But these practical difficulties do not seem to have scaled down Hess's vision for Colomé. The hotel he envisaged is now open apparently. (It was a hole in the ground gazed at desultorily by the locals when I visited.) 'I plan nine double rooms, with a special writer's room, tennis, pool, horses,' he told me. 'I might do a little museum; I've found that works very well. Colomé will be a self-sufficient and biodynamic farm. This is nothing new here where the sun and moon have long been respected as powerful forces. But I do want these people to be paid a proper salary.'
The estate's ancient mixed-variety vines have been supplemented by new Bordeaux red grapes and planted vineyards now total 150 acres, expected to increase to 370 eventually but so far only 42 are producing. ('We'd like to keep Colomé small and special.') An intense cask sample of the first Hess vintage, 2002 (to be sold only in Switzerland), was impressive - especially to those of us who saw the original 'winery', a monument to 19th century disregard for sanitation and the niceties of modern vinification.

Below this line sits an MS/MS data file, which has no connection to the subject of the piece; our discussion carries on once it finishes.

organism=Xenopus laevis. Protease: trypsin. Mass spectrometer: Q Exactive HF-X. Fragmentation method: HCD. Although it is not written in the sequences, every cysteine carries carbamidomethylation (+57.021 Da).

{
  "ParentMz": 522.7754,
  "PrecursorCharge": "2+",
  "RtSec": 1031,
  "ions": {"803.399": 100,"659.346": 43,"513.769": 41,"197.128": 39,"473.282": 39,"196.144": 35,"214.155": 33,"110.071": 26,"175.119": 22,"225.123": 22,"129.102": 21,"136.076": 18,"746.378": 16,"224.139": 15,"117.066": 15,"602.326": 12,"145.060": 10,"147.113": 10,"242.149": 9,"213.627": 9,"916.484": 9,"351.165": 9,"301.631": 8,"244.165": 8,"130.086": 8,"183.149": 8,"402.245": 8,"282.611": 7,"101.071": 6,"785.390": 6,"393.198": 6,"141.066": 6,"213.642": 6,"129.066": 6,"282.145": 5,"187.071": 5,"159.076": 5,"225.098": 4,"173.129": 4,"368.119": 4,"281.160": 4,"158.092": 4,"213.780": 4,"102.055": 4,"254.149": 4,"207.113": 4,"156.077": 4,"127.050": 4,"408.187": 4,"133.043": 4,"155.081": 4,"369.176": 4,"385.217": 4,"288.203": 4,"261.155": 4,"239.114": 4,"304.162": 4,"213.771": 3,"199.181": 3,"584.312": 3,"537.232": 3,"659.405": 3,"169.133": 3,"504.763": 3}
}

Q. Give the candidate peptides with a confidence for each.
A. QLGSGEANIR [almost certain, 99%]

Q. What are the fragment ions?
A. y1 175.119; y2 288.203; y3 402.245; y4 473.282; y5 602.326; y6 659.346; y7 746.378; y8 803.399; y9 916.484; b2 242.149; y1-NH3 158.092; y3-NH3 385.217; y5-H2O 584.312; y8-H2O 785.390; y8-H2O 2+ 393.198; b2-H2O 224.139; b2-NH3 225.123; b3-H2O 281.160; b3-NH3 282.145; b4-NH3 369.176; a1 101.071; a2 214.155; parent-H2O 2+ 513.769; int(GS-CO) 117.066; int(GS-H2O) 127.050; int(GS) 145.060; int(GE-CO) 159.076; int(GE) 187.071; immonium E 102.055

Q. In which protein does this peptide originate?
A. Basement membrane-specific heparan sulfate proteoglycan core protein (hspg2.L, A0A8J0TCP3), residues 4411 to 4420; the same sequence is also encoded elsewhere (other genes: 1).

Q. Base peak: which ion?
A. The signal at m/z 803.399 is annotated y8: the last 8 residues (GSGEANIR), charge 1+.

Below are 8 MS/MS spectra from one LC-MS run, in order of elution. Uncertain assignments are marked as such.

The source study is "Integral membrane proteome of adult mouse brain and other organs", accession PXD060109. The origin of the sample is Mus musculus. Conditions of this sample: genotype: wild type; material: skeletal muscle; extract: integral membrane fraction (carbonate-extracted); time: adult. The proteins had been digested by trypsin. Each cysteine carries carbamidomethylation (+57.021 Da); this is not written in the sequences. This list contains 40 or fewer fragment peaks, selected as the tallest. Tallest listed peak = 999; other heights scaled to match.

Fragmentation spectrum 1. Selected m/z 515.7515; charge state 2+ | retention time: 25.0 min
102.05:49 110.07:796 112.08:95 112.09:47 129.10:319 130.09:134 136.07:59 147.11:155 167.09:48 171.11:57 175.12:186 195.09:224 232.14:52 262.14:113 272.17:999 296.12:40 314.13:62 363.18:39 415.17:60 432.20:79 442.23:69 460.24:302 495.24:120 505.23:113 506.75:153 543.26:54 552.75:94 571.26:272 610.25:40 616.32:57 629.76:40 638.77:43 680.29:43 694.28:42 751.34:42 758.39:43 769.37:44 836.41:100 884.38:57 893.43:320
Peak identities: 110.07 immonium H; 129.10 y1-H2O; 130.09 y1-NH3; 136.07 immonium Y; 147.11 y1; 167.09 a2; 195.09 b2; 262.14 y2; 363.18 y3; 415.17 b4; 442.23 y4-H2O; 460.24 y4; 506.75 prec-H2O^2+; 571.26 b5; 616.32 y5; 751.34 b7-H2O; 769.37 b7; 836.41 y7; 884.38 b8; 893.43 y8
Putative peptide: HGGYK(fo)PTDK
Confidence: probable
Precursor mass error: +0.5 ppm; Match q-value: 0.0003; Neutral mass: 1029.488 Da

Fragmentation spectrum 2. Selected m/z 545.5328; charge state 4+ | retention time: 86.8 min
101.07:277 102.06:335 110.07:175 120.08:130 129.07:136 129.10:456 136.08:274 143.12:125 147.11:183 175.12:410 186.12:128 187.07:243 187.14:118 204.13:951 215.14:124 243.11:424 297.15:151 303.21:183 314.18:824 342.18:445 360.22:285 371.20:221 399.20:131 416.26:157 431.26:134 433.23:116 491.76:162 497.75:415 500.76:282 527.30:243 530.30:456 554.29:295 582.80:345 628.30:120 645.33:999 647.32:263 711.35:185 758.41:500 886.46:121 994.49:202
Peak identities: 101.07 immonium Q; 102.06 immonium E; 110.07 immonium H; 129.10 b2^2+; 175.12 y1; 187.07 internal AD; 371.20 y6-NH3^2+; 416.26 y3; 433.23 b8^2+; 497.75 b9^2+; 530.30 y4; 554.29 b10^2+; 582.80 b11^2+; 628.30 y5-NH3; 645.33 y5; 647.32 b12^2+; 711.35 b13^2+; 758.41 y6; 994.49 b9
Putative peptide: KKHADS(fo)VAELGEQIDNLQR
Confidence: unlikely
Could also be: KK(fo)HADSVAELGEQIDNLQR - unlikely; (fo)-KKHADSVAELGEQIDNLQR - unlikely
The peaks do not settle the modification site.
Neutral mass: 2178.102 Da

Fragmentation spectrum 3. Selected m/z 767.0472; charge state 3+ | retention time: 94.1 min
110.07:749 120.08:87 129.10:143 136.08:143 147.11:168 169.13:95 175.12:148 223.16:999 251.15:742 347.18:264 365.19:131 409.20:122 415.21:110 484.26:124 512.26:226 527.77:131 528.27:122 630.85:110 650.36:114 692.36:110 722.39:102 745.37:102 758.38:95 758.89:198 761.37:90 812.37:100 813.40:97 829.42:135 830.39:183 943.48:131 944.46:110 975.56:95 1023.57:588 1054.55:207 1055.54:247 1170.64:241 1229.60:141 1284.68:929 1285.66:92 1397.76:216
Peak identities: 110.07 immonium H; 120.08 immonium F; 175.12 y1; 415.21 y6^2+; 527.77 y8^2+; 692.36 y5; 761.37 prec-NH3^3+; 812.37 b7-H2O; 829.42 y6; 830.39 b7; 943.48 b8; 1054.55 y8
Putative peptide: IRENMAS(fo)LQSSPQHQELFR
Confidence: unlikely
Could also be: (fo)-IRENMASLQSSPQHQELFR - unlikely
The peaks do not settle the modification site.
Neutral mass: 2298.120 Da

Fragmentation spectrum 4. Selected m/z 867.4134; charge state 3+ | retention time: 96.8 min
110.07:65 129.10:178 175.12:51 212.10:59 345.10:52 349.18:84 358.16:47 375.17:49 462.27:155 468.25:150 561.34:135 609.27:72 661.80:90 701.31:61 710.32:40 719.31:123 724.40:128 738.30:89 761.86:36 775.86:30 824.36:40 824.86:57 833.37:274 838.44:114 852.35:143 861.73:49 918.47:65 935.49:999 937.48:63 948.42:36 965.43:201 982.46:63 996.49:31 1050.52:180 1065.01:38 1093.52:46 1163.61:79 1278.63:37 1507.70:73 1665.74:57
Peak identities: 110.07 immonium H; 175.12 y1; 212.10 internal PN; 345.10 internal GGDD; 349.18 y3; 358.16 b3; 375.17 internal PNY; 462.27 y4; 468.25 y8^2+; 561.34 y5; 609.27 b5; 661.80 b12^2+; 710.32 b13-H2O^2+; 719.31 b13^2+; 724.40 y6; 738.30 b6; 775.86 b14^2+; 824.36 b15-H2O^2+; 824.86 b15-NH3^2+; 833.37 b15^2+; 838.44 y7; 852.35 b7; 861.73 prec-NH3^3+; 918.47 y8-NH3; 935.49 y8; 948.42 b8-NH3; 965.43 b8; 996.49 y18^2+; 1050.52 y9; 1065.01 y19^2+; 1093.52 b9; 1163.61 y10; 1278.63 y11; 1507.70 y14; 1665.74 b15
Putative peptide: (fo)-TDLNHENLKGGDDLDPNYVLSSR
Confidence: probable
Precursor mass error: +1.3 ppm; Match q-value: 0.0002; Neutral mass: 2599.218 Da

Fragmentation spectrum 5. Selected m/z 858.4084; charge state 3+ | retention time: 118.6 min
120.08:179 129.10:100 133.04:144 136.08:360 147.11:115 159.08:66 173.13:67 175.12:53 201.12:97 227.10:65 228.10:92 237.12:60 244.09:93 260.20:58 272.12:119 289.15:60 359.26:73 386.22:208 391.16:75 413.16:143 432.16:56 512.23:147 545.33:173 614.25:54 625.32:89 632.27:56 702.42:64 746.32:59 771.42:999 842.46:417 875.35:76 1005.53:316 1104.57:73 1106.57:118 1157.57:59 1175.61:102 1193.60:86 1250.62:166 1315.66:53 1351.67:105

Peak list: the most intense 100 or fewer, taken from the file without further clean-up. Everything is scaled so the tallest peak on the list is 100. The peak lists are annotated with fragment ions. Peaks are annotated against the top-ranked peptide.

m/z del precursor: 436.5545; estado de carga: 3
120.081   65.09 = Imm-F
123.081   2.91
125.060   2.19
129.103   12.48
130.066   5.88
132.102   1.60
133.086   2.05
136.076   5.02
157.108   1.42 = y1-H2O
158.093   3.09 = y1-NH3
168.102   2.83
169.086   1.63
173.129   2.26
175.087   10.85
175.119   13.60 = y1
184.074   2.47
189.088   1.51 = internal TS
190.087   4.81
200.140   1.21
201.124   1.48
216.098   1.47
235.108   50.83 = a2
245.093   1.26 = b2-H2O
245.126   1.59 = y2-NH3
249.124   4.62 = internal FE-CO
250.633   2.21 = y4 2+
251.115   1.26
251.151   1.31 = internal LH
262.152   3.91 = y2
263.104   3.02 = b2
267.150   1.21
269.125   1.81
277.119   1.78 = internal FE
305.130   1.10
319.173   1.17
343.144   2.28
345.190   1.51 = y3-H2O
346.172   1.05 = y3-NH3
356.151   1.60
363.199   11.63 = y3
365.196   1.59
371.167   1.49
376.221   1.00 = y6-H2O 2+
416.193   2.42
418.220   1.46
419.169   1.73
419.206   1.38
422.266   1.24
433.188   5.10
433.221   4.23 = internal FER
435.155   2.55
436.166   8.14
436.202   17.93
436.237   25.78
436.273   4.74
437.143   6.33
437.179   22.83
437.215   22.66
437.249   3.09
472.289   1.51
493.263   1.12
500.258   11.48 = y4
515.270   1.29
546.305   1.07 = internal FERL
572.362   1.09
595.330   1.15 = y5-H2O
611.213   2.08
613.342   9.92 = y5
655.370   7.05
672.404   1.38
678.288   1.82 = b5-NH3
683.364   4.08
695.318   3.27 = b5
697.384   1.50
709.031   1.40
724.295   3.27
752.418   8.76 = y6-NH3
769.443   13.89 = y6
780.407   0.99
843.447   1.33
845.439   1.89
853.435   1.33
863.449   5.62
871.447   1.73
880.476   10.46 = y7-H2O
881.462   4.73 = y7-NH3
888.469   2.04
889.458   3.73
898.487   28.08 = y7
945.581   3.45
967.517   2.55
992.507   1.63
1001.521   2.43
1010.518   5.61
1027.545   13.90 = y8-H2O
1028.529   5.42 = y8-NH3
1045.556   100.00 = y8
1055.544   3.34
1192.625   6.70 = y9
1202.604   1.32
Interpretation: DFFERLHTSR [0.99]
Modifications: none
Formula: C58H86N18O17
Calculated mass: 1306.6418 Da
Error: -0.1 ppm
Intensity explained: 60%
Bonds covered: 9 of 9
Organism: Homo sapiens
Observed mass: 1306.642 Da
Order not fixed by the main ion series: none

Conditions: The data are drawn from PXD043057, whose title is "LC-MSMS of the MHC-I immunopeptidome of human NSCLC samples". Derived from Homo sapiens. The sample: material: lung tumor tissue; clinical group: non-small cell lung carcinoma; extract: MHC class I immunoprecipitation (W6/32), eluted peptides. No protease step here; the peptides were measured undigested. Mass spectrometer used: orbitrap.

Colomé was once part of a personal holding which comprised an almost unimaginable five million acres of land belonging to the last Spanish governor, whose mummified body still rests in Molinos church.
The landscape here is extraordinary, pink gorges with scallops of soft deposits looking for all the world like a melting icecream sundae with hidden valleys of green and the odd abandoned Inca temple. As we drove over the 3348 metre Piedra del Molino pass on our way to Colomé from Salta, we saw three condors wheeling in the clouds below us. This the land of vicuna, puma and very, very few humans.
It is not one jot like the Barossa Valley, and completely unimaginable, I would have thought, in the Allied Domecq boardroom. But the Hess Group's recent sale of Valser Wasser has presumably played a part in its new, hotly fought Australian acquisition - and in last week's news that Hess has acquired the Finlaysons' half of Glen Carlou in South Africa.
See earlier stories about this takeover in purple pages' inside information.